Homicide: Life on the Street

Season 7 Episode 23

Forgive Us Our Trespasses

Aired Friday 10:00 PM May 21, 1999 on NBC
out of 10
User Rating
32 votes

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Episode Summary

Forgive Us Our Trespasses
Sheppard and Bayliss await the trial of Luke Ryland, the Internet killer. A number of delays keep the hearing from being held; the last time it is because Danvers can't make it due to being held up in another trial. Because of a technicality in the law, Ryland is set free. Bayliss is outraged and winds up pushing Danvers, who later threatens to put Bayliss up on charges. Gee's daughter Teresa arrives, to help with the celebration of her father's promotion. Gee asks Bayliss to apologize to Danvers and Bayliss declines. Lewis and Falsone look into the murder of a drug addict whose husband looks like the most probable suspect. The victim's mother-in-law isn't very cooperative and her sister is a nun who thinks her brother-in-law is an architect. Gee worries about whether or not he will be able to perform in his new role as Captain of the property crimes division, later he turns down the promotion. Bayliss and Lewis have words about the way each other handle their memories of the past. Munch and Billie Lou get married, with Gee and Ballard as the witnesses; however, Munch's six weeks of celibacy result in a "premature" end to the wedding night activities. The drug addict's husband is found, questioned and charged; the nun asks to see her brother-in-law, so that she may forgive him for his actions. Lewis reconsiders his position on Sheppard, when his comment about the nun's ability for forgiveness and Falsone's response gets him thinking. Bayliss warns Luke Ryland that he'll be watching him. Ryland says he is leaving town, but Bayliss can always find him on the Internet. Bayliss talks with Munch about Gordon Pratt (the man who shot Bolander, Howard and Felton) and confesses to Munch that he once suspected that Munch might have been the one to kill Pratt. Bayliss also goes to visit Danvers and apologizes. Lewis asks Sheppard to partner with him on a case. Bayliss packs up his things and quietly leaves the Homicide unit. The body found is Luke Ryland's.moreless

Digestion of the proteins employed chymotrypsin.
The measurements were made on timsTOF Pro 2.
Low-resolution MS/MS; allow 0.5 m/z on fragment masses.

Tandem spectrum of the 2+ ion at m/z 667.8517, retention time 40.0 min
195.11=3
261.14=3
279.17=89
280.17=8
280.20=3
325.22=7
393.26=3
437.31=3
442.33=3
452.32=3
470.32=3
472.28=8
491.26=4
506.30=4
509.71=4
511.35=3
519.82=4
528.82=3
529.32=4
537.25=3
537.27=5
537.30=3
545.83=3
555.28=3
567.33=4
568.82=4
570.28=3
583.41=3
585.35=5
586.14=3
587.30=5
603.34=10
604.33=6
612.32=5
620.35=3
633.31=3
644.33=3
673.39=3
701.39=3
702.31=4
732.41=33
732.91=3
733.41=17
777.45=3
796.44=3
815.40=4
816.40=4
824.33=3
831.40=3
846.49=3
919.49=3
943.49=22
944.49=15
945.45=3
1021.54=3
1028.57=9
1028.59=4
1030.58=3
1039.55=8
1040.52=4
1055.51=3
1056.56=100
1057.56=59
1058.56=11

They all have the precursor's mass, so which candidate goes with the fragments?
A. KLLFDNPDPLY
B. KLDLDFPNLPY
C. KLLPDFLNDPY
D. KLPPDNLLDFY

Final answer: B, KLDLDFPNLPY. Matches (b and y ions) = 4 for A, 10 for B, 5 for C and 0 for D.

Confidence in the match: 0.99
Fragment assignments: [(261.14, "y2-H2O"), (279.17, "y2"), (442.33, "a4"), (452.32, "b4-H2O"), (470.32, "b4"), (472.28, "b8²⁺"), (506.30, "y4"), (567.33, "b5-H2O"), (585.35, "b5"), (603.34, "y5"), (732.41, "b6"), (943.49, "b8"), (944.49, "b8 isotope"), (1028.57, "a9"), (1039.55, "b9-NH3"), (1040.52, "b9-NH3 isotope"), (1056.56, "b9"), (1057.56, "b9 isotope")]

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  • If I could just find this one thing I can go home.

    Homicide was the best damn show on television. This episode is one of the reasons.

    They can pump us with all the bull they want about how the cancellation was a sudden surprise, but this episode (aired only two weeks after the announcement of the cancellation) was meant to be this show's swan song. They knew they were not returning.

    Yes, there was always a question whether or not they'd get another season (with the exception of season 5 I think.) But this goes beyond that, they knew.

    And that is a gift that a lot of televisions series don't get. An unceremonious cancellation this was not. The show went out on top with an episode that put one of it's best characters in a position to completely turn against everything he wanted to be and everything he became.

    Bayliss was absolutely tanscendant. Allowing him the moment to completely echo of the first episode was a brilliant stroke.

    Getting a chance to finally (finally?) put to rest the Gordon Pratt murder...(Yeah, I've always thought it was Munch as well...) that was a masterstroke.

    One of the greatest joys of this series was always the connections with minor events and moments that had come before. Thie episode was no exception. It just builds on everything it was and takes it all full circle.

    For a show that prided itself on not giving complete closure, this was surprising close to closing the case on an excellent show.

    The Movie in my mind will always be a gift. The series ends here, and that was a wonderful ending.moreless
  • A Decent Bookend to the series.

    I do agree with FrakkingFrakker to a certain degree.

    The mirroring of the beginning gave a sense of closure to the series - similarly to that of Hill Street Blues where Buntz has to turn in his badge.

    The problem I had with the episode and subsequent movie, where the contradictions stemmed from the storylines - The Pratt killing at the time was viewed as justified by most of the squad. Bayliss was ostracised for interrogating fellow squad-members (particularly Munch), and Pembleton's pious defence of such retribution - "We're the good guys" went missing by the time the movie came around.

    That said, this also gave closure to one of the better episodes of the season. The relationship stuff between Ballard and Falzone was pure drivel - and reported with so much disdain at the time the Homicide BBS renamed the characters Ballast and Calzone (the latter in honour of Charles Durning's assessment in an episode of season 6).